Some of the principal members of the Security Council also had reservations over the no-fly-zone resolution. Only ten members voted for it and besides India, four others, namely, Brazil, China, Germany and Russia chose to abstain than vote with the US.
The Libyan campaign did not go according to script. The Libyan leader was not ready to throw in the towel and was determined to fight back. Unlike the Egyptian leader, he still enjoyed considerable popularity. Even if this was not overwhelming, it was sufficient to continue the fight. Above all, besides lacking clear political goals and military expertise, the rebel camp is also divided. Hence, contrary to initial euphoria the Libyan war proved to be protracted, complicated and indecisive. Despite the air campaign and close air support for rebel forces the NATO has been unable to speed up the process. Slow progress of the war forced NATO to indefinitely extend the 90-day timeframe it had set initially.
There were suggestions that India should join the western air campaign to gain ‘combat experience.’ Similar arguments were made in 2003 when many egged on the BJP-led government to join Bush’s campaign for democracy promotion. Subsequent events, especially sectarian divide and prolonged civil war, exposed the wisdom and utility of India joining the 2003 Iraq war.
The Libyan situation is even more complicated. The ongoing violence has rekindled internal debates over the Libyan identity and opened the wounds of 1969 when Col. Qaddafi overthrew King Idris and proclaimed the republic. It is not by accident that the rebels rally around the flag of the pre-Qaddafi era.
In recent years India has revived its interests in Libya. The Lockerbie-related sanctions froze India out of the lucrative Libyan energy market. Lifting of the US-led sanctions in 2006 paved the way for improvements in Indo-Libyan trade. The bilateral trade picked up only since 2007 when India began importing Libyan crude in large quantities. Currently, the state-owned Oil and Natural Gas Corporation (ONGC) and Oil India Limited (OIL) are active in Libya.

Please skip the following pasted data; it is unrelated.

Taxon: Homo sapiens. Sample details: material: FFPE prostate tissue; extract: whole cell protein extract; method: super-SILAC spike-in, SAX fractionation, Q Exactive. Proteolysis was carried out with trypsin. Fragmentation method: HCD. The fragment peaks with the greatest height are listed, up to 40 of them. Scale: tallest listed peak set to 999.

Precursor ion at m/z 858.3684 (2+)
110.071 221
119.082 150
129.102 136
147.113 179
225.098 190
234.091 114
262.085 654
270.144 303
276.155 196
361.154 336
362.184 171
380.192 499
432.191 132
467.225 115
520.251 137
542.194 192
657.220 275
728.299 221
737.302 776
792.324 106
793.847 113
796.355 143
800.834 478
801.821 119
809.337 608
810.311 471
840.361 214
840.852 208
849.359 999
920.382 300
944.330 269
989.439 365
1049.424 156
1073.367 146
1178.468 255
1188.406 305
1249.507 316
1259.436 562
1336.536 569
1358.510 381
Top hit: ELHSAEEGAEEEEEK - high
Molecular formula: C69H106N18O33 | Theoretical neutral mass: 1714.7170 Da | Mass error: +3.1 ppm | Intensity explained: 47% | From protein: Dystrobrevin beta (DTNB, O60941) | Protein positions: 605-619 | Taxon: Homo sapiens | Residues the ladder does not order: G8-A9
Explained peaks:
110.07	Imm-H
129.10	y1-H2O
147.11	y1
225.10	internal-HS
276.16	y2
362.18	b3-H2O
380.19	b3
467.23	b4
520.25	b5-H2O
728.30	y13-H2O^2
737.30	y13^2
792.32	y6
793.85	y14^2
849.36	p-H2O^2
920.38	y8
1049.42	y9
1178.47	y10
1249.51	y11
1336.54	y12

In recent weeks, a few western countries have formally recognized the opposition National Transition Council (NTC) as the legitimate authority and have begun negotiations. India is not one of them. But it is essential to remember that as the events were unfolding in Libya, in February Ali El-Essawi resigned as the Libyan ambassador to India and subsequently joined the NTC. It is extremely likely that New Delhi has been in touch with forces opposed to Qaddafi. Its presence in the Paris conference in late August is an indication that India would be a player in the post-Qaddafi political order in Libya.
India has interests in Libya but they are neither substantial nor critical. But there is no need for any hasty measures or statements. Let the dust settle down in the Libyan dessert and a clearer picture emerge. Meanwhile, nuanced silence is the sensible option.
P R Kumaraswamy is Honorary Director of MEI@ND
A slightly modified version of the article originally published by New Indian Express (Chennai) on 22 September 2011, web-link
As part of the policy, the MEI@ND standardizes spellings and date format to make the text uniformly accessible and stylistically consistent. The views expressed here are those of the author and do not necessarily reflect the views/positions of the MEI@ND. Editor, MEI@ND P R Kumaraswamy